I just sort of went on instinct as to how to actually make the gyoza, but it worked okay. My Asian friends are probably squeamish at the lack of proper folds - I'm sure their grandmas' nimble fingers get fifty creases along the top edge - but I think I did okay for a gaijin on her first try. I just took the gyoza wrapper, added a spoonful of filling, wetted one edge with a fingertip of water, and then pressed and creased until it was sealed. I steamed them in my bamboo steamer for about ten minutes (next time I will line with parchment to avoid the sticking) until they looked soft on top, then pan-fried them to get a nice crust on the bottom. I served these with a basic dipping sauce of tamari, rice vinegar and mirin and a quickle sopai no daikon that looks like every other sunomono I make, but with daikon instead of cucumber or green muskmelon.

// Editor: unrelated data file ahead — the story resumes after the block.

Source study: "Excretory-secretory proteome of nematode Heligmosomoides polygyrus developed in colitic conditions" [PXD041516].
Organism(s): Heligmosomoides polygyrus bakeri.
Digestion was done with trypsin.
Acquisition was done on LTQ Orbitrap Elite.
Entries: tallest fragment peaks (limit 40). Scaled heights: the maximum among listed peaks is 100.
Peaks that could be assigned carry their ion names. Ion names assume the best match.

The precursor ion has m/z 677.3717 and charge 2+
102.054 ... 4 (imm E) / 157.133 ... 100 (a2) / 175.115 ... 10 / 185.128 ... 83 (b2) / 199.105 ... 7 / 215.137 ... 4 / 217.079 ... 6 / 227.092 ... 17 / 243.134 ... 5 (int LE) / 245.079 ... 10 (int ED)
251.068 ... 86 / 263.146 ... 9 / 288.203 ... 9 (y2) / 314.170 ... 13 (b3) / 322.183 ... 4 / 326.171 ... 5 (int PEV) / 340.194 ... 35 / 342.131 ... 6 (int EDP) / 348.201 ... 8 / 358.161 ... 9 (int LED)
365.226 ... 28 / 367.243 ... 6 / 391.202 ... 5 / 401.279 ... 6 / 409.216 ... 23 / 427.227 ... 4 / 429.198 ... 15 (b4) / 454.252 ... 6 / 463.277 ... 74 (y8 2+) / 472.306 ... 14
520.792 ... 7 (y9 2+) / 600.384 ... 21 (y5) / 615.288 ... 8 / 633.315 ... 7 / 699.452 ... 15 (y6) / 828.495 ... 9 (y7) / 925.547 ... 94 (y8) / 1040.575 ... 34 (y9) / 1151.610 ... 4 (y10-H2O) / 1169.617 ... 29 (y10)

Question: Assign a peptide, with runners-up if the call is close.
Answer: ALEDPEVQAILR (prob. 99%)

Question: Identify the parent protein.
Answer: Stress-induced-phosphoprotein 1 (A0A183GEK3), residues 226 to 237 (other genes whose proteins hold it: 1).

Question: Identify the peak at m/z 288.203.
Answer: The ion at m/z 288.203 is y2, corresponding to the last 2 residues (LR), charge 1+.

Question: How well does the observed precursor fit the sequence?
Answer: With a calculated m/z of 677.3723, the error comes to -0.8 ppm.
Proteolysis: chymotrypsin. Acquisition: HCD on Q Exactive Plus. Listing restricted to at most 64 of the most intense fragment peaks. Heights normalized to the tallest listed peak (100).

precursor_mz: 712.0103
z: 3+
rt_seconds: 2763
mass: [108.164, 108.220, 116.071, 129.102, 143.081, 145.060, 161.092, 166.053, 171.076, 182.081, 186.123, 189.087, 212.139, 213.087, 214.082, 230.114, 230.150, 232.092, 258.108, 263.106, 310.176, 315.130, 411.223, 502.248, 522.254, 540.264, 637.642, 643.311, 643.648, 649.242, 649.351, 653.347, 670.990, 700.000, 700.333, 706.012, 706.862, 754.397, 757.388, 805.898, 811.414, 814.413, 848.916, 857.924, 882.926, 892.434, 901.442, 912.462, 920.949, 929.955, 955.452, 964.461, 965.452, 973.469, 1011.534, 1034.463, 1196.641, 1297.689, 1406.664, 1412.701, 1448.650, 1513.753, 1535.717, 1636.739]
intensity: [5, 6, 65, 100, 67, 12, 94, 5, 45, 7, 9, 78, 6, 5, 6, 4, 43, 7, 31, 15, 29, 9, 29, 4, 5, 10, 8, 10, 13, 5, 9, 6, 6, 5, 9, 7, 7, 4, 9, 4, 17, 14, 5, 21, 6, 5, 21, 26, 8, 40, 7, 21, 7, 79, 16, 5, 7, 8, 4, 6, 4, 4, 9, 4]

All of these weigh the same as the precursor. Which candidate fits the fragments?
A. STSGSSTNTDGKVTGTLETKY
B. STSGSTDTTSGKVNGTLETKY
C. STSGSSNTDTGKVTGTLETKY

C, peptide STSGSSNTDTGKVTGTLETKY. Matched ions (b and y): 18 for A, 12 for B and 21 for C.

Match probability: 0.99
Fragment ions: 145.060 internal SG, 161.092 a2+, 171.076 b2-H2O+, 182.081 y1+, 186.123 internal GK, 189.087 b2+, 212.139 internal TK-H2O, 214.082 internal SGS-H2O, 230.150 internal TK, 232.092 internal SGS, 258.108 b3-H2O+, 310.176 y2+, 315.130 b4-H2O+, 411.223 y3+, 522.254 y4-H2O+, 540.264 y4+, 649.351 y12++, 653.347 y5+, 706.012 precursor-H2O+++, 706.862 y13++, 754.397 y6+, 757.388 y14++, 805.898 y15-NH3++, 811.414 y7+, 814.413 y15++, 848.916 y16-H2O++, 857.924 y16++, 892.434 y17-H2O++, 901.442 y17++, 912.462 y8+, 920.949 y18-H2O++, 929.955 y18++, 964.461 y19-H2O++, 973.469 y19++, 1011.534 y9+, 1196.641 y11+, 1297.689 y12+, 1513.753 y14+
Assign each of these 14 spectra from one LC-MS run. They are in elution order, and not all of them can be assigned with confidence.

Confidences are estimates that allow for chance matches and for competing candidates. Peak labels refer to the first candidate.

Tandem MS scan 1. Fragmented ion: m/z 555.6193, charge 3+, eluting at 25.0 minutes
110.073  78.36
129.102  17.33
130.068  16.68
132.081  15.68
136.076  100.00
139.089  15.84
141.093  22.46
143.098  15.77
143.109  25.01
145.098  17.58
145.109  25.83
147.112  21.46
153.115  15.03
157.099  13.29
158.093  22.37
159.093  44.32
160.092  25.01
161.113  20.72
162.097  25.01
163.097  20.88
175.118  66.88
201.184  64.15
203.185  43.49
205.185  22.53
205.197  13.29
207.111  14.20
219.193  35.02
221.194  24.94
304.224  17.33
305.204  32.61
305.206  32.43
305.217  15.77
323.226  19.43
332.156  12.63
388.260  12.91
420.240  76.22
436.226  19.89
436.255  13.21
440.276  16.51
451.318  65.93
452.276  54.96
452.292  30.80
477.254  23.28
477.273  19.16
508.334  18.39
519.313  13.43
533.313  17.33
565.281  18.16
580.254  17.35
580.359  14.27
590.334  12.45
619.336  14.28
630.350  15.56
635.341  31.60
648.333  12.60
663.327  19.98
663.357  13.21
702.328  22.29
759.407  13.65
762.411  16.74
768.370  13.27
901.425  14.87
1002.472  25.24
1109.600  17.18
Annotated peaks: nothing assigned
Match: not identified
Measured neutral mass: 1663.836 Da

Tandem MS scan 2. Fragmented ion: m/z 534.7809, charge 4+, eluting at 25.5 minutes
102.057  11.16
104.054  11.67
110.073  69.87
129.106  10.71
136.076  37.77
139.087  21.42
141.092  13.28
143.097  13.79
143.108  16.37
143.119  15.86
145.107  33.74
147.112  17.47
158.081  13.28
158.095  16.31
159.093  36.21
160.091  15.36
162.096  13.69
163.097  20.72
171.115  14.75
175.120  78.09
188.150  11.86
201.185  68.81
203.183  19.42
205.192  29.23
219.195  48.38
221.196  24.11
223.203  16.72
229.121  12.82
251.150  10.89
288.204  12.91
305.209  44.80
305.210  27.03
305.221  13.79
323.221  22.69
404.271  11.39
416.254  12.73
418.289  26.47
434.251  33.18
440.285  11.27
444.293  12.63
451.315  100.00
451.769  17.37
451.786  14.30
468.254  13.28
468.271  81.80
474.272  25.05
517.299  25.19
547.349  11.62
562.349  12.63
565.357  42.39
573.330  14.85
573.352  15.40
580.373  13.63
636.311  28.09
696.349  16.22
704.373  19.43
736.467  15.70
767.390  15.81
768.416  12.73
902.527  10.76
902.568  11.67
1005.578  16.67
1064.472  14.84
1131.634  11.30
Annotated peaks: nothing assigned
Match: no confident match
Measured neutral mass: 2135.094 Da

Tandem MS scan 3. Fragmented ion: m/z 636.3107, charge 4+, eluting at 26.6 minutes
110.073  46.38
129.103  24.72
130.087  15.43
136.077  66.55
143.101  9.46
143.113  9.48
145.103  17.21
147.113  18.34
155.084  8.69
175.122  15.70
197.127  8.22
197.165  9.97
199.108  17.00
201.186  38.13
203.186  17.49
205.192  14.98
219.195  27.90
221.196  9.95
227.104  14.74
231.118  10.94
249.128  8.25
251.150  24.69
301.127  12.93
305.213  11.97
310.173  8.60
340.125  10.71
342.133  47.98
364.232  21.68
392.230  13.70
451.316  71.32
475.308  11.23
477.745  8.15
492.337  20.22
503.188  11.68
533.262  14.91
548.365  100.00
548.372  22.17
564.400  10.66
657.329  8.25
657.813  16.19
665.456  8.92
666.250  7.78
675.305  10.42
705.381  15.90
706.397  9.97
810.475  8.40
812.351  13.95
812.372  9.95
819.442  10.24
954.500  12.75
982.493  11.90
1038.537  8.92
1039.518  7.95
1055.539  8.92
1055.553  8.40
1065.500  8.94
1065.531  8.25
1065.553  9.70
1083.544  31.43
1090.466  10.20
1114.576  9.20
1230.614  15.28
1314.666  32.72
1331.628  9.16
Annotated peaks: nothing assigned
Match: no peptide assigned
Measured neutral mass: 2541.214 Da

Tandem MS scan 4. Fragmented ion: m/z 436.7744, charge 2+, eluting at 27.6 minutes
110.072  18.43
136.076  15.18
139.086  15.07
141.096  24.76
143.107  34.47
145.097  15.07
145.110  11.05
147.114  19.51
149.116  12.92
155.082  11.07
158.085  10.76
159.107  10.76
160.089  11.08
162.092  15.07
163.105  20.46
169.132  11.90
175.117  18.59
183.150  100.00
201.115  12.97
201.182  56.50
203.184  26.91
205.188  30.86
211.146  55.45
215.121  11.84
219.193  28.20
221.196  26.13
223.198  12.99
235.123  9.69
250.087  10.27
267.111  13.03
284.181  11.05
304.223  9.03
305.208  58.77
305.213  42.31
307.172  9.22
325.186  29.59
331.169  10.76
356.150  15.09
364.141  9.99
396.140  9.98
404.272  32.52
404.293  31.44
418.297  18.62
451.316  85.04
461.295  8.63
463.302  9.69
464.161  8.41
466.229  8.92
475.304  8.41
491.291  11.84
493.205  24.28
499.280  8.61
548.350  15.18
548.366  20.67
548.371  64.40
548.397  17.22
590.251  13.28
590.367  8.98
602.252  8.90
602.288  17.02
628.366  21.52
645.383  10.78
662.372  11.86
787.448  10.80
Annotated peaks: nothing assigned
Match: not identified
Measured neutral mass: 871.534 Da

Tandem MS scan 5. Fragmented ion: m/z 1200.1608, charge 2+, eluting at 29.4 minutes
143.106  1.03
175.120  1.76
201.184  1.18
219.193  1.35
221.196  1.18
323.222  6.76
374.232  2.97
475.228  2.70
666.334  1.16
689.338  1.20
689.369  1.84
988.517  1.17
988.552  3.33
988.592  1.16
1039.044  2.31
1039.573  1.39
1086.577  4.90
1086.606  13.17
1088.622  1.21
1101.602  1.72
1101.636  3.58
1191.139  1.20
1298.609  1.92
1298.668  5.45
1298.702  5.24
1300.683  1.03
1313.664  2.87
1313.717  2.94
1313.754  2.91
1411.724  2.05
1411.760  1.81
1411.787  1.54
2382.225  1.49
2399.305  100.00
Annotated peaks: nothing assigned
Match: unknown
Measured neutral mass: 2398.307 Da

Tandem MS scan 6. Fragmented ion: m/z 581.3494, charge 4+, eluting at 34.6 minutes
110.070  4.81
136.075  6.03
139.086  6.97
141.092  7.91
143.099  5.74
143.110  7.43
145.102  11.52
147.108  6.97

Serve with a cold Sapporo and classic J-Pop hits.

31 comments:

maggie said...

Oh, these look lovely! I'm impressed with the folding and I bet they were delicious...

LC said...

Gyoza, potstickers, dumplings...I could eat 'em three meals a day every day. Yours look perfect!

lisaiscooking said...

Love the crust. How long do they have to steam to cook the meat?

peter said...

Those yaki gyoza look retahded!

matt wright said...

holy crap, they look perfect to me!

The Short (dis)Order Cook said...